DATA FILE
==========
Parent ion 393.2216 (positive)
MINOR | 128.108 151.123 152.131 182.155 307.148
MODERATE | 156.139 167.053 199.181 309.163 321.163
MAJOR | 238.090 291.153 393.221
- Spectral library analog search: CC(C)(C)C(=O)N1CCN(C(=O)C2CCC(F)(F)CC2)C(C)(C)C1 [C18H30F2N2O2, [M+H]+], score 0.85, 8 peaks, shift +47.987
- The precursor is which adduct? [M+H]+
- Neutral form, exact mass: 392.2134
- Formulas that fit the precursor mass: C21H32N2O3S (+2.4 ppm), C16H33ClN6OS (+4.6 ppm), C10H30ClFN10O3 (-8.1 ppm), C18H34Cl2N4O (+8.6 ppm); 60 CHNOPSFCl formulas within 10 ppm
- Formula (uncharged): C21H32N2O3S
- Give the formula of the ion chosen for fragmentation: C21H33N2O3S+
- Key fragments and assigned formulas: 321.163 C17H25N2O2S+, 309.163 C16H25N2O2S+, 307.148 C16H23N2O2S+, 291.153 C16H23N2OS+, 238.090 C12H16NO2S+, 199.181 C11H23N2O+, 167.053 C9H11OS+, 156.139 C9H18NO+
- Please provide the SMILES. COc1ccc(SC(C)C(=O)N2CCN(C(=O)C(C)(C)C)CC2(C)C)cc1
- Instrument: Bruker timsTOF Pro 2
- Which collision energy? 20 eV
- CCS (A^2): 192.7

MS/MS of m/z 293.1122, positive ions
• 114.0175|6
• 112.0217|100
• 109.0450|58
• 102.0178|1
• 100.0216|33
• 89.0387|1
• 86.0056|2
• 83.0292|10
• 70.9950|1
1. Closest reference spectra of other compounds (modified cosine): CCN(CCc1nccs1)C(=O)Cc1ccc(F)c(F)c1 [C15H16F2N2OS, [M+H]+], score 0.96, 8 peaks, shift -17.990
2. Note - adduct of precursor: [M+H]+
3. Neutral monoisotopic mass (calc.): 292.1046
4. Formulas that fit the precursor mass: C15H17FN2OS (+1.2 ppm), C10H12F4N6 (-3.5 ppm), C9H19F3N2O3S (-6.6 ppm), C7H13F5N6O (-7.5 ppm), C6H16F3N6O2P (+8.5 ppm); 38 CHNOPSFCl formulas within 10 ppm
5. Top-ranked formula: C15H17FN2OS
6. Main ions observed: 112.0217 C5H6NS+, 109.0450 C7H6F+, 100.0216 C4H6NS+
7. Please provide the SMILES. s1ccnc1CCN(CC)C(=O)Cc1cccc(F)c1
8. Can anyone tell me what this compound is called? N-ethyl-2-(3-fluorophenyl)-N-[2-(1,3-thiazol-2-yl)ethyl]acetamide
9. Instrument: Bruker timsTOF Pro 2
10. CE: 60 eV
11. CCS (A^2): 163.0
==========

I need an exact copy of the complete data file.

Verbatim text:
Parent ion 393.2216 (positive)
MINOR | 128.108 151.123 152.131 182.155 307.148
MODERATE | 156.139 167.053 199.181 309.163 321.163
MAJOR | 238.090 291.153 393.221
- Spectral library analog search: CC(C)(C)C(=O)N1CCN(C(=O)C2CCC(F)(F)CC2)C(C)(C)C1 [C18H30F2N2O2, [M+H]+], score 0.85, 8 peaks, shift +47.987
- The precursor is which adduct? [M+H]+
- Neutral form, exact mass: 392.2134
- Formulas that fit the precursor mass: C21H32N2O3S (+2.4 ppm), C16H33ClN6OS (+4.6 ppm), C10H30ClFN10O3 (-8.1 ppm), C18H34Cl2N4O (+8.6 ppm); 60 CHNOPSFCl formulas within 10 ppm
- Formula (uncharged): C21H32N2O3S
- Give the formula of the ion chosen for fragmentation: C21H33N2O3S+
- Key fragments and assigned formulas: 321.163 C17H25N2O2S+, 309.163 C16H25N2O2S+, 307.148 C16H23N2O2S+, 291.153 C16H23N2OS+, 238.090 C12H16NO2S+, 199.181 C11H23N2O+, 167.053 C9H11OS+, 156.139 C9H18NO+
- Please provide the SMILES. COc1ccc(SC(C)C(=O)N2CCN(C(=O)C(C)(C)C)CC2(C)C)cc1
- Instrument: Bruker timsTOF Pro 2
- Which collision energy? 20 eV
- CCS (A^2): 192.7

MS/MS of m/z 293.1122, positive ions
• 114.0175|6
• 112.0217|100
• 109.0450|58
• 102.0178|1
• 100.0216|33
• 89.0387|1
• 86.0056|2
• 83.0292|10
• 70.9950|1
1. Closest reference spectra of other compounds (modified cosine): CCN(CCc1nccs1)C(=O)Cc1ccc(F)c(F)c1 [C15H16F2N2OS, [M+H]+], score 0.96, 8 peaks, shift -17.990
2. Note - adduct of precursor: [M+H]+
3. Neutral monoisotopic mass (calc.): 292.1046
4. Formulas that fit the precursor mass: C15H17FN2OS (+1.2 ppm), C10H12F4N6 (-3.5 ppm), C9H19F3N2O3S (-6.6 ppm), C7H13F5N6O (-7.5 ppm), C6H16F3N6O2P (+8.5 ppm); 38 CHNOPSFCl formulas within 10 ppm
5. Top-ranked formula: C15H17FN2OS
6. Main ions observed: 112.0217 C5H6NS+, 109.0450 C7H6F+, 100.0216 C4H6NS+
7. Please provide the SMILES. s1ccnc1CCN(CC)C(=O)Cc1cccc(F)c1
8. Can anyone tell me what this compound is called? N-ethyl-2-(3-fluorophenyl)-N-[2-(1,3-thiazol-2-yl)ethyl]acetamide
9. Instrument: Bruker timsTOF Pro 2
10. CE: 60 eV
11. CCS (A^2): 163.0